Lv 7
Kevin7 asked in Politics & GovernmentGovernment · 9 years ago

what is the Political system of the Unite Arab Emirates?

2 Answers

  • 9 years ago
    Favorite Answer

    Government and Political System

    The United Arab Emirates is a constitutional federation of seven emirates: Abu Dhabi, Dubai, Sharjah, Ajman, Umm Al Qaiwain, Ras Al Khaimah and Fujairah. The federation was formally established on 2 December 1971.

    Since the establishment of the federation in 1971, the seven emirates that comprise the United Arab Emirates (UAE) have forged a distinct national identity through consolidation of their federal status and enjoy an enviable degree of political stability. The UAE's political system, a unique combination of the traditional and the modern, has underpinned this political success, enabling the country to develop a modern administrative structure while, at the same time, ensuring that the best of the traditions of the past are maintained, adapted and preserved.

    Each of the component emirates already had its own existing institutions of government prior to 1971 and, to provide for the effective governing of the new state, the rulers agreed to draw up a provisional Constitution specifying the powers that were to be allocated to the new federal institutions, all others remaining the prerogative of the emirates.

    Areas of responsibility assigned to the federal authorities, under Articles 120 and 121 of the Constitution, were foreign affairs, security and defense, nationality and immigration issues, education, public health, currency, postal, telephone and other communications services, air traffic control and licensing of aircraft, in addition to a number of other topics specifically prescribed, including labor relations, banking, delimitation of territorial waters and extradition of criminals. The Constitution also stated in Article 116 that 'the Emirates shall exercise all powers not assigned to the Federation by this Constitution'. This was reaffirmed in Article 122, which stated that 'the Emirates shall have jurisdiction in all matters not assigned to the exclusive jurisdiction of the Federation, in accordance with the provision of the preceding two Articles'.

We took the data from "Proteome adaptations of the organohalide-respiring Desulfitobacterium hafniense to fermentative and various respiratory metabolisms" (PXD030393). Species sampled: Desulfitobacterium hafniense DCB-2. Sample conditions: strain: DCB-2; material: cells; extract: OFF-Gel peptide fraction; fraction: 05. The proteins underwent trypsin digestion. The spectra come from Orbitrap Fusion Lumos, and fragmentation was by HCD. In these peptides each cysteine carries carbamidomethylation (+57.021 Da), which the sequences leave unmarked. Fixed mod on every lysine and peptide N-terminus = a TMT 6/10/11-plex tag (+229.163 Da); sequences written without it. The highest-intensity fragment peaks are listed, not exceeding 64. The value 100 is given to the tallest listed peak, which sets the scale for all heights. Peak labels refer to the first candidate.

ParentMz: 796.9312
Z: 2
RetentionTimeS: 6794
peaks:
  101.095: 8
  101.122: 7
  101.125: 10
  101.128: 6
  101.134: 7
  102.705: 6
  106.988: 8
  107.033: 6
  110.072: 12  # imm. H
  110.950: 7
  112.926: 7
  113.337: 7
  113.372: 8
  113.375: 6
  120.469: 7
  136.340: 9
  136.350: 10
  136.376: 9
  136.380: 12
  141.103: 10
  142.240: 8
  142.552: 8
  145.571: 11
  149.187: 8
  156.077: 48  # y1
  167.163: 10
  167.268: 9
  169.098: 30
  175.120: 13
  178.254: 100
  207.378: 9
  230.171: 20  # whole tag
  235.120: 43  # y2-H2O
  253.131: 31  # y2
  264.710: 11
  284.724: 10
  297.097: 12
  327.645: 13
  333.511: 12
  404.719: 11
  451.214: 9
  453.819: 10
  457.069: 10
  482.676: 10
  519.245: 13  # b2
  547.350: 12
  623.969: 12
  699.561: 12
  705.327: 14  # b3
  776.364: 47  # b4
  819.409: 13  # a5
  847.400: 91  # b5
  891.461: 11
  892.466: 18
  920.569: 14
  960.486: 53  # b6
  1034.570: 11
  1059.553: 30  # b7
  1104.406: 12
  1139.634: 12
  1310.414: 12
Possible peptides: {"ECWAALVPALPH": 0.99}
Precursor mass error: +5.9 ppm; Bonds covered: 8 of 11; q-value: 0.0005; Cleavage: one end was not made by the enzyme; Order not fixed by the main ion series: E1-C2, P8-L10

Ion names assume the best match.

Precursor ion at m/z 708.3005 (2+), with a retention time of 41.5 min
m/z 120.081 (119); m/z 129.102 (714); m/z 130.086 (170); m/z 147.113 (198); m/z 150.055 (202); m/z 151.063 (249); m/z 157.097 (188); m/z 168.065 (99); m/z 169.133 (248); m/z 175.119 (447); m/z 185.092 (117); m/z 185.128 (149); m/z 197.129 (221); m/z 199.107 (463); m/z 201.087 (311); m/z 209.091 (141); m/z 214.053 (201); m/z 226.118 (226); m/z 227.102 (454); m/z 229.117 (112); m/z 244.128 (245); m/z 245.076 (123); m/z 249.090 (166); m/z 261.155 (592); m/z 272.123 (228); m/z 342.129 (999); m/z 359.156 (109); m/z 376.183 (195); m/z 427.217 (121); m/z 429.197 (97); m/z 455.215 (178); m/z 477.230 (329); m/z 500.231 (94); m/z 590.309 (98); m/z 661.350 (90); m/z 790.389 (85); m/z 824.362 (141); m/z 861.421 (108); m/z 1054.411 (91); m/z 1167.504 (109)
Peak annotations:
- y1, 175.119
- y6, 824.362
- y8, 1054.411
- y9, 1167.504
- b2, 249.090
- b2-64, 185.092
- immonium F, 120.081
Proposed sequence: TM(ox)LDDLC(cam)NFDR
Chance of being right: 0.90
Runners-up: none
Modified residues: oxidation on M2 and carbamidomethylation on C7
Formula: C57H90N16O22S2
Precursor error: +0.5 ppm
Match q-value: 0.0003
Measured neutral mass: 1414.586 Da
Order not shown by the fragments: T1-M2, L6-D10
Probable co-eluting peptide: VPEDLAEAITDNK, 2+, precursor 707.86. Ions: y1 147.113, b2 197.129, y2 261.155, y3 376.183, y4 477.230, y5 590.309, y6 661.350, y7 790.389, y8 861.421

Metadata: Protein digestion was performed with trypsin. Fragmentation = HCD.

In May 1996, the Federal Supreme Council approved two amendments to the provisional Constitution, making it permanent and naming Abu Dhabi as the capital of the state.

    The federal system of government includes a Supreme Council, a Cabinet, or Council of Ministers, a parliamentary body, the Federal National Council, and an independent judiciary, at the apex of which is the Federal Supreme Court.

    Federal Supreme Council

    During their initial discussions on forming a federation, the rulers of the seven emirates agreed that each of them would be a member of a Supreme Council, the top policy-making body in the new state and that they would elect a President and a Vice President from amongst their number, to serve for a five-year, renewable, term of office. The Ruler of Abu Dhabi, Sheikh Zayed bin Sultan Al Nahyan, was elected as the first President, a post to which he was re-elected at successive five-yearly intervals until his death in November 2004, while the Ruler of Dubai, Sheikh Rashid bin Saeed Al Maktoum, was elected as first Vice President, a post he continued to hold until his death in 1990. Both were succeeded by their Crown Princes, who became rulers of their emirates and were elected by the members of the Federal Supreme Council to become respectively President, for the Ruler of Abu Dhabi, HH Sheikh Khalifa bin Zayed Al Nahyan, and Vice President, for the Ruler of Dubai. Sheikh Rashid's successor as Vice-President, Sheikh Maktoum, died in early 2006, and was succeeded as ruler by his younger brother and Crown Prince, Sheikh Mohammed bin Rashid, who was then elected as the UAE's third Vice President.

    The Federal Supreme Council has both legislative and executive powers. It ratifies federal laws and decrees, plans general policy, approves the nomination of the Prime Minister and accepts his resignation. It also relieves him of his post on the recommendation of the President.

    Council of Ministers / Cabinet

    The Council of Ministers or Cabinet, described in the Constitution as 'the executive authority' for the Federation, includes the usual complement of ministerial portfolios and is headed by a Prime Minister, chosen by the President in consultation with his colleagues on the Supreme Council. The Prime Minister, currently the Vice-President (although this has not always been the case), then selects the ministers, who may be drawn from any of the Federation's component emirates, although, naturally, the more populous emirates have generally provided more members of each Cabinet.

    Source(s): A 24-member Cabinet was appointed on 11 February 2006, according to the proposal of Vice President HH Sheikh Mohammed bin Rashid Al Maktoum, who had been requested to form a new Government following his accession as Ruler of Dubai and election as Vice-President the previous month. This Cabinet was reshuffled on 17 February 2008 to include a new portfolio for foreign trade and the realignment of several ministries of state.
  • BruceN
    Lv 7
    9 years ago

    They are a federation of Emirates. Each is run by an Emir or Prince, which makes each one sort a Monarchy, but it doesn't have a King. The President is elected by the Princes.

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